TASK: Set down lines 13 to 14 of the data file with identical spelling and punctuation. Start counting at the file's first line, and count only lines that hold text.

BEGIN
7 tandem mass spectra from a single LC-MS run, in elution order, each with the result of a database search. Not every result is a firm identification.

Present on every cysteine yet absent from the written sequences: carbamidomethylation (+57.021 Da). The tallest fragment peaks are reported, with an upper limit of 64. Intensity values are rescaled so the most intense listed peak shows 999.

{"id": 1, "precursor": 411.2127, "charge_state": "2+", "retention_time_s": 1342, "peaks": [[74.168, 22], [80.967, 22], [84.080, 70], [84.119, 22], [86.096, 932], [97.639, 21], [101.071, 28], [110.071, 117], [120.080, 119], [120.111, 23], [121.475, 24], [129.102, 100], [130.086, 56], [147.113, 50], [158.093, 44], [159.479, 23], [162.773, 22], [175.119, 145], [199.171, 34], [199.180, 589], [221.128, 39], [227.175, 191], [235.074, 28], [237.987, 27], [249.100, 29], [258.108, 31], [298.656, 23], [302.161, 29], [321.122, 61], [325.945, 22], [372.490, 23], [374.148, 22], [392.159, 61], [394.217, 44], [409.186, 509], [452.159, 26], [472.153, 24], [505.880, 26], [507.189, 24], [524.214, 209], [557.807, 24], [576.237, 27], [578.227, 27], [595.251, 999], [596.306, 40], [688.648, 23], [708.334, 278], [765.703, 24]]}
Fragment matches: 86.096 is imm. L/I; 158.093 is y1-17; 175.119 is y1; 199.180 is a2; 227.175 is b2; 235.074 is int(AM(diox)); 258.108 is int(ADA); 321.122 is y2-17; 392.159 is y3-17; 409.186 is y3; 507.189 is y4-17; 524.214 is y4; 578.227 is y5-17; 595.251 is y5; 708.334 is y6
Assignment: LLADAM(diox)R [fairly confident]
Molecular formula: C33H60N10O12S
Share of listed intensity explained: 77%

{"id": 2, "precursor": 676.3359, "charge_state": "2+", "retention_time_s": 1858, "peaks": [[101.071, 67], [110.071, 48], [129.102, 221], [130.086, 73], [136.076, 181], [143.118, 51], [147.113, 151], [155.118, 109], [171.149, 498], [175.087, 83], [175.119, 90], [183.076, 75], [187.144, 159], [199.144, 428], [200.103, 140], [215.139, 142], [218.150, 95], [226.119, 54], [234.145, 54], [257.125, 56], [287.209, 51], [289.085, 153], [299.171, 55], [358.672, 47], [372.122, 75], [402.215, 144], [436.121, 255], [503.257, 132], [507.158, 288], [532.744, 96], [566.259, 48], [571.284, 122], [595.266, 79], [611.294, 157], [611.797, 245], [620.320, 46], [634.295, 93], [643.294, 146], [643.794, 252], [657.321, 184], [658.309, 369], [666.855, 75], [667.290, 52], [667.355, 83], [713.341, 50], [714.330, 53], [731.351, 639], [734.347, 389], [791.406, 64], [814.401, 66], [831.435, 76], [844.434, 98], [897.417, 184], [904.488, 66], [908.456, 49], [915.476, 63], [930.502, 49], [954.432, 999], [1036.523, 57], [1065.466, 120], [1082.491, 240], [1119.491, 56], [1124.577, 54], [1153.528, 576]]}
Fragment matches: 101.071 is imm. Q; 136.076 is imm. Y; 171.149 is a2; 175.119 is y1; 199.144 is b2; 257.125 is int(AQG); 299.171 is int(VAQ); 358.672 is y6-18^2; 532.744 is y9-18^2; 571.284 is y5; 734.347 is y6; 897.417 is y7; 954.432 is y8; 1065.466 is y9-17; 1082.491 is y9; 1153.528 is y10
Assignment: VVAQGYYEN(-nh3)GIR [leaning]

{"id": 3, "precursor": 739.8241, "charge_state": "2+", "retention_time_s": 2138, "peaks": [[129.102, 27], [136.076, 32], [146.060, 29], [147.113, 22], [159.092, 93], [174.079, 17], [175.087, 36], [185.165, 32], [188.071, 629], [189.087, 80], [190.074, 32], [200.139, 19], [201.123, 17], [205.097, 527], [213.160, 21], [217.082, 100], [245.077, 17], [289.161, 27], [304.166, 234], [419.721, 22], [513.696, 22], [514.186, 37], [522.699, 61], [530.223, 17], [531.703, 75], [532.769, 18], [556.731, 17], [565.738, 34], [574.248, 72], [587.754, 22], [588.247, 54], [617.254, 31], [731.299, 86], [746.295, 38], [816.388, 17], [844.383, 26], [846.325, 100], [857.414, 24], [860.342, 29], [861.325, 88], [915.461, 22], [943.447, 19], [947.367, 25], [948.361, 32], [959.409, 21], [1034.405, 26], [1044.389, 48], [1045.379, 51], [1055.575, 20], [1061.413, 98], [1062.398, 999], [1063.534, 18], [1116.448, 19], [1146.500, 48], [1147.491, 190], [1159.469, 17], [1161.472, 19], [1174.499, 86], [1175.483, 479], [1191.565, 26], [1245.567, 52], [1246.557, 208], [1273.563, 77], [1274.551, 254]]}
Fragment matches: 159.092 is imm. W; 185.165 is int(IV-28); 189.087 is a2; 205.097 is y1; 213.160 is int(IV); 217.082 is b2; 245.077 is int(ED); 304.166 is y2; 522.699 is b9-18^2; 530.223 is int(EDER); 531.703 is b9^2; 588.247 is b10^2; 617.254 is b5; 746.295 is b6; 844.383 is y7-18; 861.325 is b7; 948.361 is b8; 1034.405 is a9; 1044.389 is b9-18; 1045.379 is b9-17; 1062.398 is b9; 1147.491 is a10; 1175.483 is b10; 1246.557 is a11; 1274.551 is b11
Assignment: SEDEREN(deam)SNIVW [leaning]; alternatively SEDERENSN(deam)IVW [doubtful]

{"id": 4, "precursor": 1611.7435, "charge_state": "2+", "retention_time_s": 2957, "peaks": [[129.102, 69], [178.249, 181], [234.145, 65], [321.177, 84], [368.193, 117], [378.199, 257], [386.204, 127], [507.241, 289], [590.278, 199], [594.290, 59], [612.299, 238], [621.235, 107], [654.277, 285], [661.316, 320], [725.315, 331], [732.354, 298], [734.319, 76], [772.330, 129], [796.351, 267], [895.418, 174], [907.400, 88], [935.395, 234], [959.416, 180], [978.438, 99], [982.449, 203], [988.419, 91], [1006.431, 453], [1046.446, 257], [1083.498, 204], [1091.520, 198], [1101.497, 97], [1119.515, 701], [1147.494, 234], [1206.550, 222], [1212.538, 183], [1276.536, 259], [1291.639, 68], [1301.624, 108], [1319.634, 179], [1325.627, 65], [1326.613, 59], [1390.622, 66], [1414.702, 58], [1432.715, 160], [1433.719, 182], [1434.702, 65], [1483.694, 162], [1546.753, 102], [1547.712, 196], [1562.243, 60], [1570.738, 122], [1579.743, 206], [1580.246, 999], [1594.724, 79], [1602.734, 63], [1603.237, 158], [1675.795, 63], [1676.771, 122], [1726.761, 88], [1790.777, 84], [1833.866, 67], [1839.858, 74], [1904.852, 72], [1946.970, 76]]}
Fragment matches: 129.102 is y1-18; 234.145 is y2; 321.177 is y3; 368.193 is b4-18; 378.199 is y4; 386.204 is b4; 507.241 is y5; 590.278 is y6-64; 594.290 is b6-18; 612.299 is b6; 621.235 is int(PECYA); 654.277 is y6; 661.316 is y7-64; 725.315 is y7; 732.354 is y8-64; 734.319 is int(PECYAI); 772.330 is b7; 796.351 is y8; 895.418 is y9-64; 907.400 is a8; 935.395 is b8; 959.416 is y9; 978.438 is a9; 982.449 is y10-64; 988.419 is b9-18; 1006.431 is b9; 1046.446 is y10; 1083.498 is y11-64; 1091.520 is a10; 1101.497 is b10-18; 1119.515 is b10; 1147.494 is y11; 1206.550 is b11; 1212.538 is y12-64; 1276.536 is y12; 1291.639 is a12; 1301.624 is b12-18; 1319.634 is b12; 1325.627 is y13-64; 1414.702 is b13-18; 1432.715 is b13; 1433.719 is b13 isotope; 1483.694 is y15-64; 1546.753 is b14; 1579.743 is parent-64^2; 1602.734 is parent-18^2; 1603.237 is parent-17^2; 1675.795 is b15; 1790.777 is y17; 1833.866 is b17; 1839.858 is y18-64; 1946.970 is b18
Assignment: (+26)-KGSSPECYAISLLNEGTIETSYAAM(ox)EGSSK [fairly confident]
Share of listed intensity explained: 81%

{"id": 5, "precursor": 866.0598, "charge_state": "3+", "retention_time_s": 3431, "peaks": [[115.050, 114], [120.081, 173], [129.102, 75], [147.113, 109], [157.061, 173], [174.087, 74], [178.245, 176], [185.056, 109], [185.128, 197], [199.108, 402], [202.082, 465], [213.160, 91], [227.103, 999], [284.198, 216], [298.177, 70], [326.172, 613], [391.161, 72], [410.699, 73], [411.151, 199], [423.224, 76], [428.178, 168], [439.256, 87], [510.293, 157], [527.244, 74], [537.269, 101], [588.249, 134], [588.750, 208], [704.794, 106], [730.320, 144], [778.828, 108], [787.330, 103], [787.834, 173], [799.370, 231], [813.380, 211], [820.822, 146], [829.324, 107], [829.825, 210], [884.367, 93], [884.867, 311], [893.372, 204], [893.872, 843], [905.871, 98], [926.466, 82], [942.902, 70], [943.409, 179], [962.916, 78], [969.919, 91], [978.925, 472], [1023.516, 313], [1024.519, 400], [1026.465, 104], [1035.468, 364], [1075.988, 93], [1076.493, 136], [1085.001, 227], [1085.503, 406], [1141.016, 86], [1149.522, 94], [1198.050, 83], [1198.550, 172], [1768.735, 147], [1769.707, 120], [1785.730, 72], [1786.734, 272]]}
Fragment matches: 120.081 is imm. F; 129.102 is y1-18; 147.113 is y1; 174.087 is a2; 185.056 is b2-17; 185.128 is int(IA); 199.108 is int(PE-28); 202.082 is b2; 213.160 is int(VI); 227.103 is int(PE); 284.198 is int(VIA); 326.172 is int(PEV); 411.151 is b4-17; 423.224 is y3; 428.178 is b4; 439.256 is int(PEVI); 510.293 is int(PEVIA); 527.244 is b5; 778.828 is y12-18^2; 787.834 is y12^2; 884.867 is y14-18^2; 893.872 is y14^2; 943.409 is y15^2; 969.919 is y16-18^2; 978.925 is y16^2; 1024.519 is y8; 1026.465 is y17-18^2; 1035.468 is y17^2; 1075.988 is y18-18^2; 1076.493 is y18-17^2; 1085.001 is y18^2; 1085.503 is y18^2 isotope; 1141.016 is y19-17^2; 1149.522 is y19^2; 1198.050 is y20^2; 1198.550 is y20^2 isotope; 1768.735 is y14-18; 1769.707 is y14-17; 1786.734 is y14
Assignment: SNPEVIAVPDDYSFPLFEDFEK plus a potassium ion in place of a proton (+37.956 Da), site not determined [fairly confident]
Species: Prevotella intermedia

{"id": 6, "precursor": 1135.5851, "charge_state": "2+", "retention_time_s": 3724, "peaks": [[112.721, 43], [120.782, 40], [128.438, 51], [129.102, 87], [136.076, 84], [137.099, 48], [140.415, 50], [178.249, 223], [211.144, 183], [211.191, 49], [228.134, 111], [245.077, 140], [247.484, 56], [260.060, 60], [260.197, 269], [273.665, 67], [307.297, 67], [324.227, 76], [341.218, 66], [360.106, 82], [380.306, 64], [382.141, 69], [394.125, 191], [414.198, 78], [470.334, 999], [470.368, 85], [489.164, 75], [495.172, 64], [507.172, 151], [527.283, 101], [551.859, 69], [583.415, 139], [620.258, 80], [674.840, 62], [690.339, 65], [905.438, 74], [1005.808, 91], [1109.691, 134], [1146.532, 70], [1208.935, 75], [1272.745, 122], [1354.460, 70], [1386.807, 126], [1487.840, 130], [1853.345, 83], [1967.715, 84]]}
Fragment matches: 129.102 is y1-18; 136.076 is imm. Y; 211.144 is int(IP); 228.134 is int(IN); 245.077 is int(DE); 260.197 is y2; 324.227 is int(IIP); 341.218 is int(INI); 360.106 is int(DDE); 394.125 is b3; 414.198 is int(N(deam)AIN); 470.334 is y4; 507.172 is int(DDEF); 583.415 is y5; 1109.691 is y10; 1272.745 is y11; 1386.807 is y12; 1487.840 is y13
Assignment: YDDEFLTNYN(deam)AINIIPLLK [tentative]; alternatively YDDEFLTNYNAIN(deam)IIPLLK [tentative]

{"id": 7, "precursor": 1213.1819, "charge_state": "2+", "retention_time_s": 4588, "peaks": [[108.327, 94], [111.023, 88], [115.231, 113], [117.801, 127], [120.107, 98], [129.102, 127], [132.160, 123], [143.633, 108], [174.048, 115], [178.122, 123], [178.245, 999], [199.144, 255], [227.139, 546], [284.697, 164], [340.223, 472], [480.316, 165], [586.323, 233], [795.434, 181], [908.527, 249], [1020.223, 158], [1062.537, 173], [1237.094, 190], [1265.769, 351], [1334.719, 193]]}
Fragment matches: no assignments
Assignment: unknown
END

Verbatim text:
Assignment: SEDEREN(deam)SNIVW [leaning]; alternatively SEDERENSN(deam)IVW [doubtful]

{"id": 4, "precursor": 1611.7435, "charge_state": "2+", "retention_time_s": 2957, "peaks": [[129.102, 69], [178.249, 181], [234.145, 65], [321.177, 84], [368.193, 117], [378.199, 257], [386.204, 127], [507.241, 289], [590.278, 199], [594.290, 59], [612.299, 238], [621.235, 107], [654.277, 285], [661.316, 320], [725.315, 331], [732.354, 298], [734.319, 76], [772.330, 129], [796.351, 267], [895.418, 174], [907.400, 88], [935.395, 234], [959.416, 180], [978.438, 99], [982.449, 203], [988.419, 91], [1006.431, 453], [1046.446, 257], [1083.498, 204], [1091.520, 198], [1101.497, 97], [1119.515, 701], [1147.494, 234], [1206.550, 222], [1212.538, 183], [1276.536, 259], [1291.639, 68], [1301.624, 108], [1319.634, 179], [1325.627, 65], [1326.613, 59], [1390.622, 66], [1414.702, 58], [1432.715, 160], [1433.719, 182], [1434.702, 65], [1483.694, 162], [1546.753, 102], [1547.712, 196], [1562.243, 60], [1570.738, 122], [1579.743, 206], [1580.246, 999], [1594.724, 79], [1602.734, 63], [1603.237, 158], [1675.795, 63], [1676.771, 122], [1726.761, 88], [1790.777, 84], [1833.866, 67], [1839.858, 74], [1904.852, 72], [1946.970, 76]]}